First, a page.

Monday, December 1, 2008

Derrick's Xisico/BAM B26-2, Part 5

Warning: Responsibility follows the guy doing the trigger job. If this bothers you, that's fine. There's a very long list of things I don't want or can't do either. If you are going to even think about adjusting a BAM trigger, you should proceed with caution. If you even have the smallest sliver of doubt in your mind about triggers, don't mess with them.

This is the "Rekord" trigger inside the BAM B26-2. It's almost an exact copy. Almost. BAM just forgot to copy the quality of materials and tolerances. There is potentially a very serious safety issue concerning this trigger: The stock adjustment spring is on the right. Notice how short it is. It's so short, any attempt to lighten the trigger pull by backing out the adjustment screw (bottom center) runs a very high risk of the trigger failing to engage the piston completely upon cocking, or even firing unexpectedly when touching off the safety. Both of these incidents have been reported by other users. This spring is simply too short. Backing out the trigger adjustment screw even slightly can COMPLETELY de-tension all the spring's force holding the sear.
The spring on the left is one from a local hardware store. The extra length allows trigger weight adjustment while keeping sufficient force against the tongue (Weihrauch's name for this compenent). This problem will not occur if you chose to not adjust the screw from the factory adjustment. I believe this is a material issue with these rifles that could result in a serious accident--most likely to the shooter--as the gun may snap shut unexpectedly. Fingers beware.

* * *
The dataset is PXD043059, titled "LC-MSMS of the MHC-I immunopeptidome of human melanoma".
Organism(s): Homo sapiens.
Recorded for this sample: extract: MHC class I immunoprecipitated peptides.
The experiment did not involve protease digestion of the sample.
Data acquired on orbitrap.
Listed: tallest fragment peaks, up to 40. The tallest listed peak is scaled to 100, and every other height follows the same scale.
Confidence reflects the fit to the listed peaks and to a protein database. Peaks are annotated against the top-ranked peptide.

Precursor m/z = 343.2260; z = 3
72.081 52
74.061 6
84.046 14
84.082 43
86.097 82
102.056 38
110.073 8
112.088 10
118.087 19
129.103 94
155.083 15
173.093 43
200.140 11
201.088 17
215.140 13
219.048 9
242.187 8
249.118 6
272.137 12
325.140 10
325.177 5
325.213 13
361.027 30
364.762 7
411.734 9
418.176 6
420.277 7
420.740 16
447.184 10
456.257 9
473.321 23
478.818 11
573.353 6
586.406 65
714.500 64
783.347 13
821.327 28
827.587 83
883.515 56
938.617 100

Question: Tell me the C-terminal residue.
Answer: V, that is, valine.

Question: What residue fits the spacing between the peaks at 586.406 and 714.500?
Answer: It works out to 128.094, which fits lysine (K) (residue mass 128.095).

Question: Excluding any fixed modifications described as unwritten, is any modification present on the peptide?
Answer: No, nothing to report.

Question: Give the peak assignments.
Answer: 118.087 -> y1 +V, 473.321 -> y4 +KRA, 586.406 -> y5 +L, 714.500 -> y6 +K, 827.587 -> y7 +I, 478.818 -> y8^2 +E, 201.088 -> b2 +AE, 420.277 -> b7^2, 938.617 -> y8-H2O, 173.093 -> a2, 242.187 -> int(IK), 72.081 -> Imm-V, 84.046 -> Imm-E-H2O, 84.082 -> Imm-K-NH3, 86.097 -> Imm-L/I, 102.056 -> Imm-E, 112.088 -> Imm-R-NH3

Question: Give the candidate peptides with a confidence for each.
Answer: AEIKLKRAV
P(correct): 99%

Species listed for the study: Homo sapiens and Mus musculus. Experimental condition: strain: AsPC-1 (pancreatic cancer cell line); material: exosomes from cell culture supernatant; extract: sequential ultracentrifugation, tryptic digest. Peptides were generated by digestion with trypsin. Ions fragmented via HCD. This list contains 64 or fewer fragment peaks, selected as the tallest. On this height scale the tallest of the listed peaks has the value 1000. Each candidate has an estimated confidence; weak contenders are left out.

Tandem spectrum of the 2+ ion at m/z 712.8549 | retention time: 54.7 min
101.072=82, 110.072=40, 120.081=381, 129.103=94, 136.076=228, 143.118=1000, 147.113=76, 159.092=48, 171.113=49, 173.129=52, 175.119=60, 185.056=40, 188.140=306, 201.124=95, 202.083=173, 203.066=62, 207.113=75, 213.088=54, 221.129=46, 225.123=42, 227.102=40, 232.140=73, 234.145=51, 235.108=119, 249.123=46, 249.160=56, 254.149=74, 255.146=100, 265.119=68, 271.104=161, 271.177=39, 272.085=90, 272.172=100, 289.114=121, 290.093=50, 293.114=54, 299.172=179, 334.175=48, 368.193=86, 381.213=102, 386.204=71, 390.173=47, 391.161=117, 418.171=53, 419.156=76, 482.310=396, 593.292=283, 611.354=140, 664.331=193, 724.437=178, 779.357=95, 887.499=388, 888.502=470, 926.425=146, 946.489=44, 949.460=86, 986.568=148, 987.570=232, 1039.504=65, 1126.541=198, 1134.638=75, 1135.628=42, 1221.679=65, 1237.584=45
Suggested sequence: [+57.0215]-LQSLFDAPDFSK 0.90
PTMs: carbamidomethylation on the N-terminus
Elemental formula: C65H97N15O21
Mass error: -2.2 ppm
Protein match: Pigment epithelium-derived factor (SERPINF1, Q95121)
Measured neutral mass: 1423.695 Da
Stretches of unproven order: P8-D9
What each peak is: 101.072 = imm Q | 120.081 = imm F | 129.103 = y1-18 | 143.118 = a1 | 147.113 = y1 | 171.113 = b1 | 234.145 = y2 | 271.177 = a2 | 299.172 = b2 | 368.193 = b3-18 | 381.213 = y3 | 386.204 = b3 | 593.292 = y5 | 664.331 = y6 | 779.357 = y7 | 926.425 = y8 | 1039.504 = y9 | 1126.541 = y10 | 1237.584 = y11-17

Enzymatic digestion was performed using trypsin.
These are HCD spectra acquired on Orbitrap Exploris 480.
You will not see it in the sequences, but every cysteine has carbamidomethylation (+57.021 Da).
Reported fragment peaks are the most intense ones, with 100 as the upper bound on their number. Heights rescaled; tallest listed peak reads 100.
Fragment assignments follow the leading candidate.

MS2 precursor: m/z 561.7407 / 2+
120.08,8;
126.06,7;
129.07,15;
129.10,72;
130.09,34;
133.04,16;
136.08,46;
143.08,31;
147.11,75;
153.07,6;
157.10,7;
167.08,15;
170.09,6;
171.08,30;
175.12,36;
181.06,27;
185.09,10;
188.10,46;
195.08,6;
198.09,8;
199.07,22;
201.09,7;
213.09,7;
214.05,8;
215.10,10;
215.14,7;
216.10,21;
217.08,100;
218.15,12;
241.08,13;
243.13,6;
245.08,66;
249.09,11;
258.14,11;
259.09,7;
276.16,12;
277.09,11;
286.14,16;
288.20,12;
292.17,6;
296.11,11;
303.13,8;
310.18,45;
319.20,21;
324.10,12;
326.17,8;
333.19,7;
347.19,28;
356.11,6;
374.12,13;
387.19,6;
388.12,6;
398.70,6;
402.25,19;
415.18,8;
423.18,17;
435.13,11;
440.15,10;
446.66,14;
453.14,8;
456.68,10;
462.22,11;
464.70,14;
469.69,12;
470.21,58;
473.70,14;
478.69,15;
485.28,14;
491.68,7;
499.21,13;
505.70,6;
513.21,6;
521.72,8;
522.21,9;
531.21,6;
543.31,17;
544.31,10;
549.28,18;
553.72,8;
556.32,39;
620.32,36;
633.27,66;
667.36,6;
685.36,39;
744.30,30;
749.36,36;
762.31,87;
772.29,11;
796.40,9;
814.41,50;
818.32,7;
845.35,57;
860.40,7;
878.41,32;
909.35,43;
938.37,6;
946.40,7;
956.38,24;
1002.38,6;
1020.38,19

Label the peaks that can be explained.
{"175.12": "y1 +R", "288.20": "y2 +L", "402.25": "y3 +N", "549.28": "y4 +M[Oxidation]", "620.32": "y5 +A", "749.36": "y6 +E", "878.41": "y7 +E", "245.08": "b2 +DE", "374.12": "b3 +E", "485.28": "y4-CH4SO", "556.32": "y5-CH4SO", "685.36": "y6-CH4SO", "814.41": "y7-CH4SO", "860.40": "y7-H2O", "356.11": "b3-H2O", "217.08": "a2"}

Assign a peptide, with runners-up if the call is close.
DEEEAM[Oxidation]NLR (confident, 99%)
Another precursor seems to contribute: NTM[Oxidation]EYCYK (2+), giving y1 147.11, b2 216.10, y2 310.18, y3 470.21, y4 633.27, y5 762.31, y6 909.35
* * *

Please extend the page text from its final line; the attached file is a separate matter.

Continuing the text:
More fair warning: Disassembly of the trigger unit into individual components is normally a huge mistake. There are several pins, sears, springs, bushings, etc. that all fly apart under spring force upon disassembly. It is not likely that you will see beforehand how it all fits back together. Attention to the circular window in the lower right. The spring pushes upward against the "tongue". You can see the rear of the "tongue" bearing against the "lower sear" (Again, HW's nomenclature) I've applied a thin green colored grease between the tongue and the lower sear. The overlap between the tongue and lower sear is felt by the trigger finger as 1st stage pull and the noticeable "creep" in the 2nd stage before the trigger breaks. Polishing those surfaces and greasing them will make the trigger feel lighter and less gritty. Do not attempt to file, grind, sand or otherwise alter the angles here or bad things will ensue. Remember the warning about taking the trigger unit apart if you want to buff the contact surfaces.

BAM "Rekord" trigger unit on the left. Weihrauch Rekord trigger unit on the right. Dimensionally, they are so, so close.

HW on top, BAM stacked below.

Stacked from the side. The difference is literally only a few thousandths of an inch. Are they interchangeable? Substitution would require some minor fitting--most likely to the bushings for the retention pins. The safetys would also have to be refitted. There's no practical reason to substitute one trigger for the other. If you want a Rekord trigger, buy a HW. And you'd never install a BAM trigger into a HW... I was just curious how close the copy really was. Despite the spring issue, It's my sincere belief that this trigger is a substantially BETTER trigger than the GAMO type trigger that airgunners have come to despise so much.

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